Please pray for Dawn and Len Colletto, and their children Gregory, Leigh, and Jessica, John BI Collins, Nancy Gallagher, and their daughter Kylie, Sharon and Dan Coughlin, and Ian and Loretta Crawford. 

 Day 9 of Lent – the Gospel of Mark, Friday, March 18th

 (Mark 3) Again he entered the synagogue, and a man was there who had a withered hand. 2 They watched him to see whether he would cure him on the sabbath, so that they might accuse him. 3 And he said to the man who had the withered hand, “Come forward.” 4 Then he said to them, “Is it lawful to do good or to do harm on the sabbath, to save life or to kill?” But they were silent. 5 He looked around at them with anger; he was grieved at their hardness of heart and said to the man, “Stretch out your hand.” He stretched it out, and his hand was restored. 6 The Pharisees went out and immediately conspired with the Herodians against him, how to destroy him.

 7 Jesus departed with his disciples to the sea, and a great multitude from Galilee followed him; 8 hearing all that he was doing, they came to him in great numbers from Judea, Jerusalem, Idumea, beyond the Jordan, and the region around Tyre and Sidon. 9 He told his disciples to have a boat ready for him because of the crowd, so that they would not crush him; 10 for he had cured many, so that all who had diseases pressed upon him to touch him. 11 Whenever the unclean spirits saw him, they fell down before him and shouted, “You are the Son of God!” 12 But he sternly ordered them not to make him known.

13 He went up the mountain and called to him those whom he wanted, and they came to him. 14 And he appointed twelve, whom he also named apostles, to be with him, and to be sent out to proclaim the message, 15 and to have authority to cast out demons. 16 So he appointed the twelve: Simon (to whom he gave the name Peter); 17 James son of Zebedee and John the brother of James (to whom he gave the name Boanerges, that is, Sons of Thunder); 18 and Andrew, and Philip, and Bartholomew, and Matthew, and Thomas, and James son of Alphaeus, and Thaddaeus, and Simon the Cananaean, 19 and Judas Iscariot, who betrayed him.

How easy it is to lose sight of the simple truth.   It is a good thing for a man who has a withered hand to receive healing.  Somehow, the Pharisees have lost the capacity to celebrate something so obviously good.  This is part of what is meant when we speak of person losing his or her soul:  they can’t rejoice in the presence of that is good and true.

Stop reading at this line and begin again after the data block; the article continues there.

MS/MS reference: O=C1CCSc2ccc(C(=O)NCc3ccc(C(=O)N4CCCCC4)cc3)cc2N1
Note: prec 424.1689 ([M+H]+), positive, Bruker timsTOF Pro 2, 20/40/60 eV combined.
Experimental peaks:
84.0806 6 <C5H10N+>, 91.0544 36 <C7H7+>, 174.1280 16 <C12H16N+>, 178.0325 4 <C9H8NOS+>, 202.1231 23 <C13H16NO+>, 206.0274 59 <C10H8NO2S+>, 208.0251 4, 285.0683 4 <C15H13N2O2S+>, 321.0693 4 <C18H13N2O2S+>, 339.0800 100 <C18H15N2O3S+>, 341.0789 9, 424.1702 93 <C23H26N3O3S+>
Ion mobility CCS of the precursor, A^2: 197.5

The ordinary people – the peasants who don’t have a religious system to defend, are able to recognize the goodness for what it is.   They are drawn to Jesus like bees to honey.

Can we rejoice in the simple things that are good and true?

Please pray for Keith and Audrey Crowningshield, and their daughter Emma, Cheryl Cutrale, Fred and Betty Davis, Steven and Susan DeJessa and their children Joseph and Amanda, Jeff and Sarah Edwards, and their children, Andrew, Kate and Bobby. 

 Day 10 of Lent – The Gospel of Mark, Saturday, March 19th

Then he went home; 20 and the crowd came together again, so that they could not even eat. 21 When his family heard it, they went out to restrain him, for people were saying,

“He has gone out of his mind.” 22 And the scribes who came down from Jerusalem said, “He has Beelzebul, and by the ruler of the demons he casts out demons.” 23 And he called them to him, and spoke to them in parables, “How can Satan cast out Satan? 24 If a kingdom is divided against itself, that kingdom cannot stand. 25 And if a house is divided against itself, that house will not be able to stand. 26 And if Satan has risen up against himself and is divided, he cannot stand, but his end has come. 27 But no one can enter a strong man’s house and plunder his property without first tying up the strong man; then indeed the house can be plundered. 28 “Truly I tell you, people will be forgiven for their sins and whatever blasphemies they utter; 29 but whoever blasphemes against the Holy Spirit can never have forgiveness, but is guilty of an eternal sin”– 30 for they had said, “He has an unclean spirit.” 31

 Then his mother and his brothers came; and standing outside, they sent to him and called him. 32 A crowd was sitting around him; and they said to him, “Your mother and your brothers and sisters are outside, asking for you.” 33 And he replied, “Who are my mother and my brothers?” 34 And looking at those who sat around him, he said, “Here are my mother and my brothers! 35 Whoever does the will of God is my brother and sister and mother.”

Sometimes Jesus says things that we can find distressing.   He has harsh words here for his family.  He speaks of blasphemy against the holy spirit as being an unforgiveable sin.   What did he mean by this?   We don’t know for sure.

We sense a man who is under a great deal of stress.  He is accused of being evil.  His family thinks he’s out of his mind.  He speaks passionately.

Perhaps it is better not to try discern any absolute principles here from this words, but to appreciate that Jesus was a real man who, not unlike ourselves, was deeply frustrated and pained by the disruptions he experienced in relationships of his life.   He knows our life from the inside.

Please pray for Anna Egorova, Susan and Greg Elbin and their daughter Rachel, Maidie Erikson and her partner Jessica, Olivia Evans, and Ruth and Charles Faulend.